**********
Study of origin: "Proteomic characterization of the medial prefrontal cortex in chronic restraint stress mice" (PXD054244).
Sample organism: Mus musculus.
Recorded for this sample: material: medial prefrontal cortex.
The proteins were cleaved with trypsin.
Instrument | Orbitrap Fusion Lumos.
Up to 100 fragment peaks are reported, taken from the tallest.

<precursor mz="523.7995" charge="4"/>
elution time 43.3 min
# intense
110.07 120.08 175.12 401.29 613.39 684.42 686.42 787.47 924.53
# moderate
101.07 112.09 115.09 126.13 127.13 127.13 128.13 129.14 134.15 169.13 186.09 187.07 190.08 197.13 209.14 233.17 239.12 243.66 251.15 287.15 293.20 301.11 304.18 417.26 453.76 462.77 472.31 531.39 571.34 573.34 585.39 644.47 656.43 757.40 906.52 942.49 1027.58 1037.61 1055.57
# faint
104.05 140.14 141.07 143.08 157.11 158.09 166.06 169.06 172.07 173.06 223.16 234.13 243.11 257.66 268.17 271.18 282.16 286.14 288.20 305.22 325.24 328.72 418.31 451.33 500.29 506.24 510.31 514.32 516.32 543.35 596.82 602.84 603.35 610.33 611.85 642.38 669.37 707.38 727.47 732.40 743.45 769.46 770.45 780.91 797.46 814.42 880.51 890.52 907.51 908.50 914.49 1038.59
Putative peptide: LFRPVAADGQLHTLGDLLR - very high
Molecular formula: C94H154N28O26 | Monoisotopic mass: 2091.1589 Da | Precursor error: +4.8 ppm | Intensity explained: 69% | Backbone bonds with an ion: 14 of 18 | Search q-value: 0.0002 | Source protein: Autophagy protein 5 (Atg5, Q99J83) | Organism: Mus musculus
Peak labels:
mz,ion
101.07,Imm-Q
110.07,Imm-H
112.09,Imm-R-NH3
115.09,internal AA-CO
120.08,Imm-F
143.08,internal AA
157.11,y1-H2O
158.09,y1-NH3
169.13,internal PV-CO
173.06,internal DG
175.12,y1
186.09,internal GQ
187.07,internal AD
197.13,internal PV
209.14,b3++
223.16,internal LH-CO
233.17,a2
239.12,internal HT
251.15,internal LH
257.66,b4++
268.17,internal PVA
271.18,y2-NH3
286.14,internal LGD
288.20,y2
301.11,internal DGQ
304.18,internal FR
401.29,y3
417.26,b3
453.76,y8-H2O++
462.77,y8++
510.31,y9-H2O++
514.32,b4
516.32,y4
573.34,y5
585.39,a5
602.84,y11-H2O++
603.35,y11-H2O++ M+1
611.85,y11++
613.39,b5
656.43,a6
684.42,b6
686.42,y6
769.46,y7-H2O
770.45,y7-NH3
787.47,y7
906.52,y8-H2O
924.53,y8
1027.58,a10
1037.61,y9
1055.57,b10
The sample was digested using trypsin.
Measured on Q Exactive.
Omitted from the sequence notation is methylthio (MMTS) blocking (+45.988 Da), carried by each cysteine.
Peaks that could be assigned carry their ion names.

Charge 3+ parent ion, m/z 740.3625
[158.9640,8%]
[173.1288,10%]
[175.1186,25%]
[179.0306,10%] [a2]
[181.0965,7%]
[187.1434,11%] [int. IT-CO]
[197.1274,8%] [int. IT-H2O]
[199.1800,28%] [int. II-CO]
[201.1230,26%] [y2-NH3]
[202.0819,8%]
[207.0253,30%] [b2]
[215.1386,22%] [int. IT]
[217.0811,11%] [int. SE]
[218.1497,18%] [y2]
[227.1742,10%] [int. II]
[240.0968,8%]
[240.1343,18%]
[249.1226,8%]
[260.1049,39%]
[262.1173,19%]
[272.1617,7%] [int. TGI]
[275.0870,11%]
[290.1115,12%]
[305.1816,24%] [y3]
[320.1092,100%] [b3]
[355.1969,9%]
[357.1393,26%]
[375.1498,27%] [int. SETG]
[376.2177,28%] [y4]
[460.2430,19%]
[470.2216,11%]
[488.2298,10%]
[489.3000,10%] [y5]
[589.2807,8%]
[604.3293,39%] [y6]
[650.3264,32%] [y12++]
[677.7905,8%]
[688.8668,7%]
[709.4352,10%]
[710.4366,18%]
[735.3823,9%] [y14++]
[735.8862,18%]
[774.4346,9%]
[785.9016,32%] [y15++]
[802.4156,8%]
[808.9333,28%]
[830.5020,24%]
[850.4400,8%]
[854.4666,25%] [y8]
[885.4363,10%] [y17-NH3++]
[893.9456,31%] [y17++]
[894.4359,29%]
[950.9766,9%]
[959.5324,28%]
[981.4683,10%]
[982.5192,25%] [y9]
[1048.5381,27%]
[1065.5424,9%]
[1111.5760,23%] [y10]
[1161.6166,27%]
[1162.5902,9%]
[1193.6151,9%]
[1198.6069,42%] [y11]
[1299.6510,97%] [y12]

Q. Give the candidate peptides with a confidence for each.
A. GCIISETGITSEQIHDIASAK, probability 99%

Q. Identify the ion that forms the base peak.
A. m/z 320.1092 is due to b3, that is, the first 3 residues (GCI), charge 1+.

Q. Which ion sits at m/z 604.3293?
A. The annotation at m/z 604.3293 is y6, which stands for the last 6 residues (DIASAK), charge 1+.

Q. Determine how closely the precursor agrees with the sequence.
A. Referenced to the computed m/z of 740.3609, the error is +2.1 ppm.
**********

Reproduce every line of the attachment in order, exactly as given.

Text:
Study of origin: "Proteomic characterization of the medial prefrontal cortex in chronic restraint stress mice" (PXD054244).
Sample organism: Mus musculus.
Recorded for this sample: material: medial prefrontal cortex.
The proteins were cleaved with trypsin.
Instrument | Orbitrap Fusion Lumos.
Up to 100 fragment peaks are reported, taken from the tallest.

<precursor mz="523.7995" charge="4"/>
elution time 43.3 min
# intense
110.07 120.08 175.12 401.29 613.39 684.42 686.42 787.47 924.53
# moderate
101.07 112.09 115.09 126.13 127.13 127.13 128.13 129.14 134.15 169.13 186.09 187.07 190.08 197.13 209.14 233.17 239.12 243.66 251.15 287.15 293.20 301.11 304.18 417.26 453.76 462.77 472.31 531.39 571.34 573.34 585.39 644.47 656.43 757.40 906.52 942.49 1027.58 1037.61 1055.57
# faint
104.05 140.14 141.07 143.08 157.11 158.09 166.06 169.06 172.07 173.06 223.16 234.13 243.11 257.66 268.17 271.18 282.16 286.14 288.20 305.22 325.24 328.72 418.31 451.33 500.29 506.24 510.31 514.32 516.32 543.35 596.82 602.84 603.35 610.33 611.85 642.38 669.37 707.38 727.47 732.40 743.45 769.46 770.45 780.91 797.46 814.42 880.51 890.52 907.51 908.50 914.49 1038.59
Putative peptide: LFRPVAADGQLHTLGDLLR - very high
Molecular formula: C94H154N28O26 | Monoisotopic mass: 2091.1589 Da | Precursor error: +4.8 ppm | Intensity explained: 69% | Backbone bonds with an ion: 14 of 18 | Search q-value: 0.0002 | Source protein: Autophagy protein 5 (Atg5, Q99J83) | Organism: Mus musculus
Peak labels:
mz,ion
101.07,Imm-Q
110.07,Imm-H
112.09,Imm-R-NH3
115.09,internal AA-CO
120.08,Imm-F
143.08,internal AA
157.11,y1-H2O
158.09,y1-NH3
169.13,internal PV-CO
173.06,internal DG
175.12,y1
186.09,internal GQ
187.07,internal AD
197.13,internal PV
209.14,b3++
223.16,internal LH-CO
233.17,a2
239.12,internal HT
251.15,internal LH
257.66,b4++
268.17,internal PVA
271.18,y2-NH3
286.14,internal LGD
288.20,y2
301.11,internal DGQ
304.18,internal FR
401.29,y3
417.26,b3
453.76,y8-H2O++
462.77,y8++
510.31,y9-H2O++
514.32,b4
516.32,y4
573.34,y5
585.39,a5
602.84,y11-H2O++
603.35,y11-H2O++ M+1
611.85,y11++
613.39,b5
656.43,a6
684.42,b6
686.42,y6
769.46,y7-H2O
770.45,y7-NH3
787.47,y7
906.52,y8-H2O
924.53,y8
1027.58,a10
1037.61,y9
1055.57,b10
The sample was digested using trypsin.
Measured on Q Exactive.
Omitted from the sequence notation is methylthio (MMTS) blocking (+45.988 Da), carried by each cysteine.
Peaks that could be assigned carry their ion names.

Charge 3+ parent ion, m/z 740.3625
[158.9640,8%]
[173.1288,10%]
[175.1186,25%]
[179.0306,10%] [a2]
[181.0965,7%]
[187.1434,11%] [int. IT-CO]
[197.1274,8%] [int. IT-H2O]
[199.1800,28%] [int. II-CO]
[201.1230,26%] [y2-NH3]
[202.0819,8%]
[207.0253,30%] [b2]
[215.1386,22%] [int. IT]
[217.0811,11%] [int. SE]
[218.1497,18%] [y2]
[227.1742,10%] [int. II]
[240.0968,8%]
[240.1343,18%]
[249.1226,8%]
[260.1049,39%]
[262.1173,19%]
[272.1617,7%] [int. TGI]
[275.0870,11%]
[290.1115,12%]
[305.1816,24%] [y3]
[320.1092,100%] [b3]
[355.1969,9%]
[357.1393,26%]
[375.1498,27%] [int. SETG]
[376.2177,28%] [y4]
[460.2430,19%]
[470.2216,11%]
[488.2298,10%]
[489.3000,10%] [y5]
[589.2807,8%]
[604.3293,39%] [y6]
[650.3264,32%] [y12++]
[677.7905,8%]
[688.8668,7%]
[709.4352,10%]
[710.4366,18%]
[735.3823,9%] [y14++]
[735.8862,18%]
[774.4346,9%]
[785.9016,32%] [y15++]
[802.4156,8%]
[808.9333,28%]
[830.5020,24%]
[850.4400,8%]
[854.4666,25%] [y8]
[885.4363,10%] [y17-NH3++]
[893.9456,31%] [y17++]
[894.4359,29%]
[950.9766,9%]
[959.5324,28%]
[981.4683,10%]
[982.5192,25%] [y9]
[1048.5381,27%]
[1065.5424,9%]
[1111.5760,23%] [y10]
[1161.6166,27%]
[1162.5902,9%]
[1193.6151,9%]
[1198.6069,42%] [y11]
[1299.6510,97%] [y12]

Q. Give the candidate peptides with a confidence for each.
A. GCIISETGITSEQIHDIASAK, probability 99%

Q. Identify the ion that forms the base peak.
A. m/z 320.1092 is due to b3, that is, the first 3 residues (GCI), charge 1+.

Q. Which ion sits at m/z 604.3293?
A. The annotation at m/z 604.3293 is y6, which stands for the last 6 residues (DIASAK), charge 1+.

Q. Determine how closely the precursor agrees with the sequence.
A. Referenced to the computed m/z of 740.3609, the error is +2.1 ppm.